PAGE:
Renowned in the realm of architecture but hardly a household name, Pierre Chareau is celebrated in France as the architect and interior designer who collaborated on the legendary Maison de Verre, one of Paris’ hidden treasures.
“No house in France better reflects the magical promise of 20th-century architecture than the Maison de Verre,” then architecture critic Nicolai Ouroussoff wrote in an August 2007 New York Times article, after having spent a few days in the enchanting Left Bank abode.
Begun in 1928 and completed four years later, it has become one of the most influential works of modern architecture despite the fact that very few people have actually seen it. A cult classic, the House of Glass (as it’s translated in English) remained hidden in a chic Paris neighborhood until it was bought and restored in 2006 by Robert Rubin, a Wall Street-trader-turned-architecture-aficionado.
American audiences now have the chance to learn more about the dynamic house as well as Chareau’s imaginative interior design, rarely seen examples of his furniture and lighting, his designs for the film industry, and his other distinctive architectural projects in the exhibition “Pierre Chareau: Modern Architecture and Design” at the Jewish Museum in New York through March 26, 2017.
Born in 1883 in Bordeaux, France, Chareau failed his entrance exams at the eminent École des Beaux-Arts in Paris before taking a job at a Paris-based British furniture manufacturer, rising from an apprentice to head designer. Serving in a French artillery unit during World War I, he started pursuing his own projects toward the war’s end. Eventually he designed a study and bedroom for his friend Dr. Jean Dalsace, who would later commission the Maison de Verre.
Designing modern furniture, which was characterized by his innovative use of wood and metal, and doing interior design work for well-heeled clients, Chareau soon joined the prestigious Société des Artistes Décorateurs. In the mid 1920s he opened two Parisian retail locations: a shop on the Left Bank, where he sold cushions and hand-throws, and a showroom on the Right Bank, which carried his furniture and lighting designs.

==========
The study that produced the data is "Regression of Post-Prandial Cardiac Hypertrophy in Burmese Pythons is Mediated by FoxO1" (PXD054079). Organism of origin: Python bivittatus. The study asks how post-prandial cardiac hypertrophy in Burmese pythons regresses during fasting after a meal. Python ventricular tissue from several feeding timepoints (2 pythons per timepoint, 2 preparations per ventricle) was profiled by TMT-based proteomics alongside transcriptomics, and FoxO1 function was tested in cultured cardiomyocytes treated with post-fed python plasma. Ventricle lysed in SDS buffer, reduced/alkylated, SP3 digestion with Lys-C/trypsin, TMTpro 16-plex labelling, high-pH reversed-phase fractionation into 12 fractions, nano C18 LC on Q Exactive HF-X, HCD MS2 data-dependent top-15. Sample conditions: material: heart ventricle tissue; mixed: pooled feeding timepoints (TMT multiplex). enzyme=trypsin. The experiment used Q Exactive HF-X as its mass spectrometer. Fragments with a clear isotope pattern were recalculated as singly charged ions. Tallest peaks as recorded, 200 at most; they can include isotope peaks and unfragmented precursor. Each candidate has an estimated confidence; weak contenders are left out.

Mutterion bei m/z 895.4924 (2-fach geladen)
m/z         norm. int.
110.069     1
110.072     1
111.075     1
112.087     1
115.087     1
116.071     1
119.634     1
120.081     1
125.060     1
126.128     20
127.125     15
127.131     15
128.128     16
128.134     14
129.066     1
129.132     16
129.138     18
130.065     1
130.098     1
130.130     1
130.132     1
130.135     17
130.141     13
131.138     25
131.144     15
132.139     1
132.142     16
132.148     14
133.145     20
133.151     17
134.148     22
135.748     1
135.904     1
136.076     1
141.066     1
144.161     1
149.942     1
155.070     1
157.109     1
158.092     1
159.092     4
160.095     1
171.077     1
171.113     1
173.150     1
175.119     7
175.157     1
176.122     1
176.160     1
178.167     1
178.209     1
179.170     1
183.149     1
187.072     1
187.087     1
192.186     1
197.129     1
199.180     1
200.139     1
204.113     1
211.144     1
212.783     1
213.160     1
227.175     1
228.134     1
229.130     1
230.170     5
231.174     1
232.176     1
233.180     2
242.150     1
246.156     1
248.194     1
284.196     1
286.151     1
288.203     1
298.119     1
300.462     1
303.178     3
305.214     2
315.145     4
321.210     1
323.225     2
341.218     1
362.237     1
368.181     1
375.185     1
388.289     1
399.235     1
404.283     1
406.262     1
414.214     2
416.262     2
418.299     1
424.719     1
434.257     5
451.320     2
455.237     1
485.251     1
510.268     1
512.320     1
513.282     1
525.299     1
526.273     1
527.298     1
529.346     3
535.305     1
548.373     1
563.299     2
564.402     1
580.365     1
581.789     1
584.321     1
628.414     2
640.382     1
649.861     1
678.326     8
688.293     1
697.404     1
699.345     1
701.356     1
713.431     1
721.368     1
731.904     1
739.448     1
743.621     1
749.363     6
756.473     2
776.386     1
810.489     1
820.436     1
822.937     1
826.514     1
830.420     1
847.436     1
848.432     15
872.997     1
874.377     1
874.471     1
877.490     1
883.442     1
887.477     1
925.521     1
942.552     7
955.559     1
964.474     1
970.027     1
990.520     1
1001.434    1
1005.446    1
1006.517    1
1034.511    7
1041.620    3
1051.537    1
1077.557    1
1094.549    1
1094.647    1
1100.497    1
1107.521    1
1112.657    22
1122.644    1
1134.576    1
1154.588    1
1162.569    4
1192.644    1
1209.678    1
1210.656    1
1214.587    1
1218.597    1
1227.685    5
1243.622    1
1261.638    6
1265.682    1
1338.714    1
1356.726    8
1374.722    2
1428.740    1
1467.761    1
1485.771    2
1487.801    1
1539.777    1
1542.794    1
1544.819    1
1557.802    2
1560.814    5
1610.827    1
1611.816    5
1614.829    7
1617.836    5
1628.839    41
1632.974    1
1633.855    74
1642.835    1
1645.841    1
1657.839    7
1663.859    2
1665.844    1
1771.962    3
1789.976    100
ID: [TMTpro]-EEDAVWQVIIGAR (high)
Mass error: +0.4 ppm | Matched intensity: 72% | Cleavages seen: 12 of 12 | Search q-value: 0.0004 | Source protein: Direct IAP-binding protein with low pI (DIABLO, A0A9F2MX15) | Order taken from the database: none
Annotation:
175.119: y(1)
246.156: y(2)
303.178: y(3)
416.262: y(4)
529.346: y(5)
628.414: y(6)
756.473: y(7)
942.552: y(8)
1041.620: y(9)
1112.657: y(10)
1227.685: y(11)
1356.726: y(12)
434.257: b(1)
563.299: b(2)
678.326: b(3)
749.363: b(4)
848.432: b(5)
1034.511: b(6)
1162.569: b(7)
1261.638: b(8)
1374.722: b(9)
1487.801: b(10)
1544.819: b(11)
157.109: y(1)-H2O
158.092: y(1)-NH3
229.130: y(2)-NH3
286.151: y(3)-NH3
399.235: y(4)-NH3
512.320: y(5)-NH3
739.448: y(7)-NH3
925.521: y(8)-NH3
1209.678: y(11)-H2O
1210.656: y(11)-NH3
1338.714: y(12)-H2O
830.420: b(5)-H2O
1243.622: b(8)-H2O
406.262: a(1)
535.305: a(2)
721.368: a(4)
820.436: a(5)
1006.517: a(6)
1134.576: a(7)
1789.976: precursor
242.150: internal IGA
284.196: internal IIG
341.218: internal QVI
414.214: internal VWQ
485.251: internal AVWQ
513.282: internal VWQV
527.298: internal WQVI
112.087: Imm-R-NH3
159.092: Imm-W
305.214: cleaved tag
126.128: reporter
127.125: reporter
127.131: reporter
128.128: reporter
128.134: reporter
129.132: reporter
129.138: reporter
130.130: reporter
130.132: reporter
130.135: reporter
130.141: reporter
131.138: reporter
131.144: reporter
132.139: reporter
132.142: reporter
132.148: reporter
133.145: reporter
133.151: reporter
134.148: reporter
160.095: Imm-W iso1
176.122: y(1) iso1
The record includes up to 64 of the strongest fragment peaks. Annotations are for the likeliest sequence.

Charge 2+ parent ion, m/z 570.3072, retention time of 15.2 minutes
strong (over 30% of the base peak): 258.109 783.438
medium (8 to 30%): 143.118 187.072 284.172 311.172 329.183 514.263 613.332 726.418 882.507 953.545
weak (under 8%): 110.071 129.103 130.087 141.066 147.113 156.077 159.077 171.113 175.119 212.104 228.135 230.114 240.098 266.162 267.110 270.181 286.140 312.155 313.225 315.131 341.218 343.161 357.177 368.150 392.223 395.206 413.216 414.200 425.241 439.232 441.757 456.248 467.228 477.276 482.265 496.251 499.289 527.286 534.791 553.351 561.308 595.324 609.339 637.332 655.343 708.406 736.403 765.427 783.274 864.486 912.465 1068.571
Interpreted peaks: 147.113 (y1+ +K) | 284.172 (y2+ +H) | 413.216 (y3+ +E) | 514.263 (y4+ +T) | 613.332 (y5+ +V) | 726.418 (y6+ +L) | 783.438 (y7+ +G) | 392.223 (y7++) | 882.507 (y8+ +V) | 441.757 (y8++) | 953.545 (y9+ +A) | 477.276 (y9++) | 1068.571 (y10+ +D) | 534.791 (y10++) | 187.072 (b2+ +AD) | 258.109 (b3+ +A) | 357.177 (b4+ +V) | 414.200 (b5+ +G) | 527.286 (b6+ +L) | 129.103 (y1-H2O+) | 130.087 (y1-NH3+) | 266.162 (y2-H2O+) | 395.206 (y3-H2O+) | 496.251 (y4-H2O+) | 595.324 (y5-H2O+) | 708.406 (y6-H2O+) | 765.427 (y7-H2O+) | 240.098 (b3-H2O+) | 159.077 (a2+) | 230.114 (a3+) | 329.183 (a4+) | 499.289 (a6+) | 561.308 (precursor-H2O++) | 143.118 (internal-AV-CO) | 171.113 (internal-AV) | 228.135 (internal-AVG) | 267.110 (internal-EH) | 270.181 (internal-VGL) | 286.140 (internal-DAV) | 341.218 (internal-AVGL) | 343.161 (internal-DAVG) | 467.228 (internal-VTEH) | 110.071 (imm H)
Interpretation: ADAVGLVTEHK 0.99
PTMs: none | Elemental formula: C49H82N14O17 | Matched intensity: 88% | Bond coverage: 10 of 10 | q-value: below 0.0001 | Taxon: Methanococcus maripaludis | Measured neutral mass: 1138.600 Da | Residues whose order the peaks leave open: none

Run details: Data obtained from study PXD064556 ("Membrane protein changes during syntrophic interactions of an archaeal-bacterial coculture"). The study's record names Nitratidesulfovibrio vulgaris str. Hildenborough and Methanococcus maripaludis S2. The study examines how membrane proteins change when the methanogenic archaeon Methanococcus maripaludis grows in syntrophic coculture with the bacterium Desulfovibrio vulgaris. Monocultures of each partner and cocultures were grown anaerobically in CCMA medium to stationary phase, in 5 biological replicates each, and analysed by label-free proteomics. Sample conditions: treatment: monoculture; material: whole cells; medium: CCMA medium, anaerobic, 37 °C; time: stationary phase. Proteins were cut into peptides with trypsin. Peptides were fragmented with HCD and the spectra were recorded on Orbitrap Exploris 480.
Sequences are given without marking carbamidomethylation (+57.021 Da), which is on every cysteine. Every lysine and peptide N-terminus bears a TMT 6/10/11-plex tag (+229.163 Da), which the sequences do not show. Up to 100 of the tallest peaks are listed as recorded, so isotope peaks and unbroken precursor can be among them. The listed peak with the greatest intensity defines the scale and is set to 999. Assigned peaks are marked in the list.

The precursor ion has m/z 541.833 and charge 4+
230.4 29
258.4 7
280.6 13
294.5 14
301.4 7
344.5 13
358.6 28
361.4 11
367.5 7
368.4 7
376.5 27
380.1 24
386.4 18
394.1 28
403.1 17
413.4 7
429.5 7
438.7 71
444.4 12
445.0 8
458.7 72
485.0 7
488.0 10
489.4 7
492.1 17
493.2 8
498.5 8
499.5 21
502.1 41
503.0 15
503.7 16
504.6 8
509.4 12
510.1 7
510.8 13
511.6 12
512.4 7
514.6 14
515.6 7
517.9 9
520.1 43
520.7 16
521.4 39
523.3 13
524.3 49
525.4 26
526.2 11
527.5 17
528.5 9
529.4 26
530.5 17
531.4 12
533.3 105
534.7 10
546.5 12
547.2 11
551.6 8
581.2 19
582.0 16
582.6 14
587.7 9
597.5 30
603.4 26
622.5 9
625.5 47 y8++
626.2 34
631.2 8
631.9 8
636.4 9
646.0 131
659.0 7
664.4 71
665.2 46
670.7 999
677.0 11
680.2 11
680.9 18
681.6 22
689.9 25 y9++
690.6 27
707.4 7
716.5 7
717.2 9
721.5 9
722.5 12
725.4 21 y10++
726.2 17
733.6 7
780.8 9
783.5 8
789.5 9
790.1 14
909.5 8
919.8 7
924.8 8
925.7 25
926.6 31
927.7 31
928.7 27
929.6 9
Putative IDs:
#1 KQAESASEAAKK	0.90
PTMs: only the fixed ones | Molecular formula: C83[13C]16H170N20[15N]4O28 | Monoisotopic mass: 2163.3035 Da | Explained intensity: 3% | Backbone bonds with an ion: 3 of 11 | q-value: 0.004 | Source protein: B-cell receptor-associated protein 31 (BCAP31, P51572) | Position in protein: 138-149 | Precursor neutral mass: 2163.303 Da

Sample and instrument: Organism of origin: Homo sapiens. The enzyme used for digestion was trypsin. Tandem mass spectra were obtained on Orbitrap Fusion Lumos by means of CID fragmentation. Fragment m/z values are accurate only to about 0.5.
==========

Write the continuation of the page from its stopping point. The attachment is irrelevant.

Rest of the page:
A visionary designer, Chareau lent his expertise to the world of cinema, as well. He collaborated with modernist architect Robert Mallet-Stevens to create furniture for three of French film director Marcel L’Herbier’s movies and designed the stage sets for Edmond Fleg’s production of Merchant of Paris at the Comédie Française in 1929.
Even before he began designing the Maison de Verre, Chareau and his wife, Dollie, collected Modern art and hosted salons for the celebrated artists, writers and musicians of the day. Once it was complete, the Maison de Verre also became a hotbed of intellectual activity. Social events added to the house’s fame and were attended by creative types such as Max Ernst, Joan Miró, Louis Aragon, Paul Éluard and André Breton.
But it was Chareau’s imaginative design of Jean and Annie Dalsace’s house that got everyone talking. Constructed with glass and steel in a three-story space carved underneath an existing 18th-century building, the Maison de Verre housed Jean’s medical practice and later functioned as a guest house for friends.
The façade of the building consists of translucent glass blocks in a steel grid. Steel staircases, perforated metal panels and mechanical details lend an industrial, factory-like feel to certain sections of the house, while the hidden upstairs study and ship’s ladder connecting a boudoir and bedroom provide a sense of retreat from the surrounding urban environment.
The Jewish Museum exhibition, which was curated by Esther da Costa Meyer, a professor of the history of modern architecture at Princeton University, and designed by architects Diller Scofidio + Renfro—famous for their designs for The High Line in New York and The Broad in Los Angeles—features a selection of the designer’s objects, drawings and photographs of his adventurous projects and avant-garde artworks that were formerly in the couple’s collection.
Forced to flee France when the Nazis occupied Paris, Chareau and his wife migrated to New York in the 1940s. In 1946, he designed a house in the Hamptons for the Abstract Expressionist artist Robert Motherwell. Resembling a Quonset hut, the design was radical for its time. and it was showcased in a Harper’s Bazaar article in 1948. Unfortunately, the press didn’t help to create more work for the designer in America, which made the Motherwell House (demolished in 1985) Chareau’s only important project outside of France.
Afterward, the Chareaus got by with Dollie giving cooking lessons to wealthy Americans and from selling off art from their collection, including a precious Amedeo Modigliani sculpture to the Museum of Modern Art in New York. In the 1950s, the designer sought a show at MoMA, but Philip Johnson, the museum’s director of architecture and a staunch supporter of Chareau’s rival Le Corbusier, rejected the idea—perhaps because he had just built his own Glass House. Downtrodden, Chareau died later that year.
It would take another generation for his prominence to return, with Richard Rogers, one of the architects (with Renzo Piano) of the Centre Pompidou in Paris, and Jean Nouvel, architect for Paris’ Institut du Monde Arabe and New York’s 53W53 (originally named the Tour de Verre), both identifying the Maison de Verre as a major influence. Now, this exhibition should help make Chareau’s sophisticated designs more recognizable across the pond.